Age of the body snatchers
Published 3:13 pm Wednesday, November 8, 2023
By Jadon Gibson
The 1800s brought an increased interest in the medical profession with medical schools increasing in size and number.
English writer Mary Shelley is best known for her horror novel “Frankenstein,” or the secondary title “Modern Prometheus,” in 1818. With a growing interest in the human body in the 1800s there was a marked increase in grave robbing in North America, Europe and other parts of the world.
Daniel Rudolph committed suicide in Topeka, Kansas, in late 1879 and his body was shipped to Sugar Grove, Ohio, for burial. Grave robbing was at epidemic proportions in Ohio at the time because of the numerous medical schools located there. Several individuals at Rudolph’s funeral noticed three or four strangers prowling around the graveyard after the interment. The overseer of the graveyard, they were called sextons at the time, was aware of the increased incidence of grave robbing and made it a point to visit the grave during the next two nights.
Just before midnight on the second night he spotted three human forms near the new grave as he approached. The moon shone bright as he neared the fencing and it enabled him to see a pile of dirt that the men had shoveled from the grave. He knew they were grave robbers and could tell by the size of the dirt pile their mission was nearly complete.
“Hey, what’s going on here?” the graveyard overseer shouted before discharging his pistol into the air several times. He didn’t want to make himself a target should they be armed, so he remained undercover. He knew they would either take to their heels or if armed, they may force the issue with him. As he hoped they quickly ran into the darkness.
In the village of Gann, Ohio, near the same time three men were attempting to rob a grave when their shovel struck a bomb of sorts that had been placed atop a concrete slab above the casket. The device, which was called a torpedo in the newspapers of the day, was devised to prevent the grave from being robbed and to discourage grave robbers. One of the men was killed by the blast and another suffered a broken leg. The third who was assigned to watch hoisted his comrades into their horse-drawn sleigh and took flight.
The Ohio General Assembly passed a measure the following year legalizing human dissection in the state’s medical schools. It was a paradoxical situation as the public opposed the practice of human dissection yet expected medical practitioners to be well trained. Bodies were needed for study and dissection. Lawmakers refused to pass laws that would permit medical schools to use unclaimed bodies. Medical schools would have to discontinue dissection or bodies would have to be procured through grave robbery. Does this remind you of the great Frankenstein movies of the past? Frankenstein was comprised of parts from more than one body.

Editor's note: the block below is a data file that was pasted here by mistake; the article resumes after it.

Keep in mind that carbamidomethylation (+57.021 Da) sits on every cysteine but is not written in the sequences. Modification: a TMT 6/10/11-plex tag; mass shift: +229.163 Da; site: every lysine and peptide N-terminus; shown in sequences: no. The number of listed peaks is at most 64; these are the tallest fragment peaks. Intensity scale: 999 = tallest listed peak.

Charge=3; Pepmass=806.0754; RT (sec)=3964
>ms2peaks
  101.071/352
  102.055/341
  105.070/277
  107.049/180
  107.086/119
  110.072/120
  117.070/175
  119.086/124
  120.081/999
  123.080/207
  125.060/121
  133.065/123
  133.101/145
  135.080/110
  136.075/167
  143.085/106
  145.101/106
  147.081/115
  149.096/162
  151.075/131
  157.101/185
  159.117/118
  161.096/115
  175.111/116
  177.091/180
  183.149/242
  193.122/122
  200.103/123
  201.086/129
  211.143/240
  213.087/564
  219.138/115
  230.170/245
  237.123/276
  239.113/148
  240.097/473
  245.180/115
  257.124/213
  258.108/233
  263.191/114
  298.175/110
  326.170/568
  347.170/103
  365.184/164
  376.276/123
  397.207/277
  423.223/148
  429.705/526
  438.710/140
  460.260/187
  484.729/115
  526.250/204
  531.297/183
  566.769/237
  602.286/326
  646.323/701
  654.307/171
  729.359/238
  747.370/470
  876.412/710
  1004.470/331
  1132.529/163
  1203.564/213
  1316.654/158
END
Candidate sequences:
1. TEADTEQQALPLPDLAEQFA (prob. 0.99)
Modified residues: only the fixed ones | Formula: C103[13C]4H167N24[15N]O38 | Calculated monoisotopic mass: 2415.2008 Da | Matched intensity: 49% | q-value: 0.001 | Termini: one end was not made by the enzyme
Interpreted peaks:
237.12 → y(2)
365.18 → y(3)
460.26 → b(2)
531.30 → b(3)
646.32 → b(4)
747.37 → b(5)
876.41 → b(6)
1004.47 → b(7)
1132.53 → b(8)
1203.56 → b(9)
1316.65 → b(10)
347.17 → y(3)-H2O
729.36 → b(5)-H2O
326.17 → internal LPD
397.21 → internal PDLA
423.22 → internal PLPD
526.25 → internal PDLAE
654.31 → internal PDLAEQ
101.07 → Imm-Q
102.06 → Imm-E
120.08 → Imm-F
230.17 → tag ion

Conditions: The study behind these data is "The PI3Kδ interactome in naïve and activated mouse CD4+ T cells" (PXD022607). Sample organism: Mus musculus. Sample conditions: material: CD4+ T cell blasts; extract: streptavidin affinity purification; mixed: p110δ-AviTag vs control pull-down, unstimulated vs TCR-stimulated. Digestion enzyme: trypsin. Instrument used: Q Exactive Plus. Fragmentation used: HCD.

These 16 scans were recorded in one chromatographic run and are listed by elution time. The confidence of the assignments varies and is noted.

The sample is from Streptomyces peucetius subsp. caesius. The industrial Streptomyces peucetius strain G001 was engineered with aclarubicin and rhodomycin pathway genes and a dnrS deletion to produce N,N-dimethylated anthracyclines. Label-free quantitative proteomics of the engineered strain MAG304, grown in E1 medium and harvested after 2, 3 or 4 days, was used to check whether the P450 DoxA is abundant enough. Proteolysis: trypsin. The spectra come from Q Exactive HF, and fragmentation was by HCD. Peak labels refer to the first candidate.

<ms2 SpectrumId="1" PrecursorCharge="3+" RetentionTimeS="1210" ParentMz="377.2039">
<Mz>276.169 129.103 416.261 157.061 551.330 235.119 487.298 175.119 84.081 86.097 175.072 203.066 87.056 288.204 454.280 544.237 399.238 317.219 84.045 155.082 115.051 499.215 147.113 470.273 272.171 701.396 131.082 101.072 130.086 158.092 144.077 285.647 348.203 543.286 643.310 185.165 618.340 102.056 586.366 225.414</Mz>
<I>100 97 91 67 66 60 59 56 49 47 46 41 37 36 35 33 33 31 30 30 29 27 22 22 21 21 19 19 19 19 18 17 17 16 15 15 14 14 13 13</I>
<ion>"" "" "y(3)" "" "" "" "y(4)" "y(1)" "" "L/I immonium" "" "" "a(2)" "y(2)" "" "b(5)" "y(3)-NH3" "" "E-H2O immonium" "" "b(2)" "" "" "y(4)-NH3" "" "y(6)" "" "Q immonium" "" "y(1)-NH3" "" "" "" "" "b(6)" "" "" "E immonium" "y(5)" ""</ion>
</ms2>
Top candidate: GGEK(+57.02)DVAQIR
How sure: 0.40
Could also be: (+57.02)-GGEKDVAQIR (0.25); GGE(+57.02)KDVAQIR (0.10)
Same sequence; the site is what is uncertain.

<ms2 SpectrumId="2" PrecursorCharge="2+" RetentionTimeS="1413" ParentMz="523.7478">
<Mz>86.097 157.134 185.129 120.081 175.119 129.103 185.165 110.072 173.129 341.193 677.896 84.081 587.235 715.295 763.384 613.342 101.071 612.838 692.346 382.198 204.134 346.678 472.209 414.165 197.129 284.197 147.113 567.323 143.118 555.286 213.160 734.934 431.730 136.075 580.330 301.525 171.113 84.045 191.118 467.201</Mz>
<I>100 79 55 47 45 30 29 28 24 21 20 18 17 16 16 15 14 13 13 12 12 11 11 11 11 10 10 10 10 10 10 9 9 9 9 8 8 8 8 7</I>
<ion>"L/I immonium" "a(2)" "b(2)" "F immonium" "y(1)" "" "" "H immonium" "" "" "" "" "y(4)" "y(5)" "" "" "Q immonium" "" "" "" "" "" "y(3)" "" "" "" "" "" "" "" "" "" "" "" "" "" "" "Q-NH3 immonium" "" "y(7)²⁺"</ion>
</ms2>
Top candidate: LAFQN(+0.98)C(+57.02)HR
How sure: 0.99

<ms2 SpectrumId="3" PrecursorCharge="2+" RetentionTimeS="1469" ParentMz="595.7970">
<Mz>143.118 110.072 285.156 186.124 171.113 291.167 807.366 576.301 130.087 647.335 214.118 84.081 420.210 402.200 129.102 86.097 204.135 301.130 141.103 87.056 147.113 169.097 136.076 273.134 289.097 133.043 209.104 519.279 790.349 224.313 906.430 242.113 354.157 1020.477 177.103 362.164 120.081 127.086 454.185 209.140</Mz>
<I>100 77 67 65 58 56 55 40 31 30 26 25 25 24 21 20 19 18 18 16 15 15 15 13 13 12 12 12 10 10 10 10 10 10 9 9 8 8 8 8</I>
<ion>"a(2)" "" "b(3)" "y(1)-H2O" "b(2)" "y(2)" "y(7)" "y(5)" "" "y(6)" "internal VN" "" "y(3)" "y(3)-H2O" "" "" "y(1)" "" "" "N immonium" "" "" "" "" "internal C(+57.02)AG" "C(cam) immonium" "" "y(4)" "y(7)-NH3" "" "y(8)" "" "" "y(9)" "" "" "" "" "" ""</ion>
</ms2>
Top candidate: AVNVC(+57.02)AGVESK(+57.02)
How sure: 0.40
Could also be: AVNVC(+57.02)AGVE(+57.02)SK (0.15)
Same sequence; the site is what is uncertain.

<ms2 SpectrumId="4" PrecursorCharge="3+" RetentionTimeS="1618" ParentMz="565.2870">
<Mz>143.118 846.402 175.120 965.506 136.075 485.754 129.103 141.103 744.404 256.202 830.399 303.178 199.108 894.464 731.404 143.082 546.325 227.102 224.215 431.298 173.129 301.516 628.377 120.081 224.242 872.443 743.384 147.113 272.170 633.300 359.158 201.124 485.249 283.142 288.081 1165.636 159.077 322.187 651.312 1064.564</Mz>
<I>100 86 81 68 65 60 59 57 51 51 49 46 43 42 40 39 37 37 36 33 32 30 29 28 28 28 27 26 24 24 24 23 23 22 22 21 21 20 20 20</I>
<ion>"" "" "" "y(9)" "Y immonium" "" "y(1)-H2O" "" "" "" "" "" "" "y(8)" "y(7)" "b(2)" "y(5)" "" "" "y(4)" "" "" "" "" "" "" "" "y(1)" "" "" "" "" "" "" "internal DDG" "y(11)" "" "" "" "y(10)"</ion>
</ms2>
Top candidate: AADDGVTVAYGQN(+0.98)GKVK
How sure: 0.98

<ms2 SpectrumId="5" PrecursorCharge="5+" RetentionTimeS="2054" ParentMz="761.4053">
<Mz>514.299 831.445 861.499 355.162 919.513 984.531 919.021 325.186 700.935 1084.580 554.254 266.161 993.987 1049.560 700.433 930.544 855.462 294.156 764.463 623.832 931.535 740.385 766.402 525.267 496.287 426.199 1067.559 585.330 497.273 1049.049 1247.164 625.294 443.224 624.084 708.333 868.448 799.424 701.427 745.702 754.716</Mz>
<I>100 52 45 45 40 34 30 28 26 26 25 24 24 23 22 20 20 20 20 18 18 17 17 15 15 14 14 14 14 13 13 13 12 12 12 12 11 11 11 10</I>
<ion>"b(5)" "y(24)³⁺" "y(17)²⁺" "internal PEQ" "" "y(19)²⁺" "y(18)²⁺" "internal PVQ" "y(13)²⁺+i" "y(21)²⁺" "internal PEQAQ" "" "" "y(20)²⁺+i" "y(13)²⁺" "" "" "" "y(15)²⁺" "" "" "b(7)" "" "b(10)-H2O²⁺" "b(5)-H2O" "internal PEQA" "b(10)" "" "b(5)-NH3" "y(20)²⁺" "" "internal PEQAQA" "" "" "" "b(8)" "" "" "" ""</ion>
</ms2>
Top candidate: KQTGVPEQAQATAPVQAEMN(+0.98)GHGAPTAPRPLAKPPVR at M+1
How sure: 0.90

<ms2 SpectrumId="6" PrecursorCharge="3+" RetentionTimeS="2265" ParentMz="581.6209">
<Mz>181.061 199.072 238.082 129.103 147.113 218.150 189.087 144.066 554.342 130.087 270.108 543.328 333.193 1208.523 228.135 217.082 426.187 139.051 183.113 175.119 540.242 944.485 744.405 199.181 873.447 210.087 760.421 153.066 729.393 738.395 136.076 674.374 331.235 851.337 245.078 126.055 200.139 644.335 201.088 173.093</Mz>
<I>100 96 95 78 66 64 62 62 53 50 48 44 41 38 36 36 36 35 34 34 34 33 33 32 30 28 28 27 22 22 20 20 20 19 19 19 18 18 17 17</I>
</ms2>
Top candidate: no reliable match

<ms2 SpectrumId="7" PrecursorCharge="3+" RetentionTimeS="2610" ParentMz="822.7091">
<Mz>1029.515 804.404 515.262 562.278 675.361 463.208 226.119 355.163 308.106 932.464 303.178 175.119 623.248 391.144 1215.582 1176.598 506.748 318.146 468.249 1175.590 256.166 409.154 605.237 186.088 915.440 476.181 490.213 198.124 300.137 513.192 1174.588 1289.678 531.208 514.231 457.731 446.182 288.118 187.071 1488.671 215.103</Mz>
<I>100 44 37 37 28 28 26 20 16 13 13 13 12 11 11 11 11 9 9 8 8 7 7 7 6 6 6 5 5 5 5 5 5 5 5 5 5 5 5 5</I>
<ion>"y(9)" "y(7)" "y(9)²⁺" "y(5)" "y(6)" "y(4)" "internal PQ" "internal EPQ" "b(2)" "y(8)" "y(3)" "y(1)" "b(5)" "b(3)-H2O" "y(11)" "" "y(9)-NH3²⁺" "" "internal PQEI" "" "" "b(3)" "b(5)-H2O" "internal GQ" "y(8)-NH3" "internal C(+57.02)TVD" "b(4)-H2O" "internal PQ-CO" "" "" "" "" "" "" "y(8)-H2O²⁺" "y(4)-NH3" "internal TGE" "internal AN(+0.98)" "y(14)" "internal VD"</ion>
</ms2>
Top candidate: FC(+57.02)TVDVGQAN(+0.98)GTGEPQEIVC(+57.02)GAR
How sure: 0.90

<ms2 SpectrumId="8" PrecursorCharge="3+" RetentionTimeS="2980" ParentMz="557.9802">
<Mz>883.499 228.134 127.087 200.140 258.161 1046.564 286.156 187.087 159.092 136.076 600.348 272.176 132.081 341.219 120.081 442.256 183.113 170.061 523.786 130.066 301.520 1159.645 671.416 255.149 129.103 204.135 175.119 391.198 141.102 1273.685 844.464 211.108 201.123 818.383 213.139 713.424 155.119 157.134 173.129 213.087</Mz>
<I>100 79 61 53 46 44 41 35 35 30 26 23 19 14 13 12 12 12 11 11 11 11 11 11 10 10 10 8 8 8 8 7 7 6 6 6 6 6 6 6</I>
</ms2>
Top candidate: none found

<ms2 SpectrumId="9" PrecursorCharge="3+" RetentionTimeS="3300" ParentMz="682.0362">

An investigation of these thefts in Ohio suggested as many as 5,000 graves were disturbed and bodies stolen for anatomical instruction during the 1800s. The practice was not unique to Ohio as all areas with medical schools needed cadavers.
“Bodies are buried by day and forbidden resurrectionists dig them up by night,” the Ohio State University Journal reported in a release Feb. 17, 1871.
“As the medical colleges are beginning winter terms every good citizen would do well to be on the alert to prevent grave robbing.
“The trustees of Ohio State University have appropriated $40 for hauling dead horses, cows and other animals too large for the students to carry to the zoology laboratory,” the Columbus paper reported. “These snatchers are much less to be feared than those who take corpses for medical colleges.”
Dr. Frederick C. Waite said it was a misconception that grave robbing was a normal part of life for medical students but it was a practice at times. Some heard doctor’s stories of bold adventure and hair-breadth escapes while robbing graves during the time they were in medical school.
Jadon Gibson, a graduate of Caney Junior College (now Alice Lloyd College) and the University of Kentucky now resides in Harrogate, Tennessee. Thanks to Lincoln Memorial University, Alice Lloyd College and the Museum of Appalachia.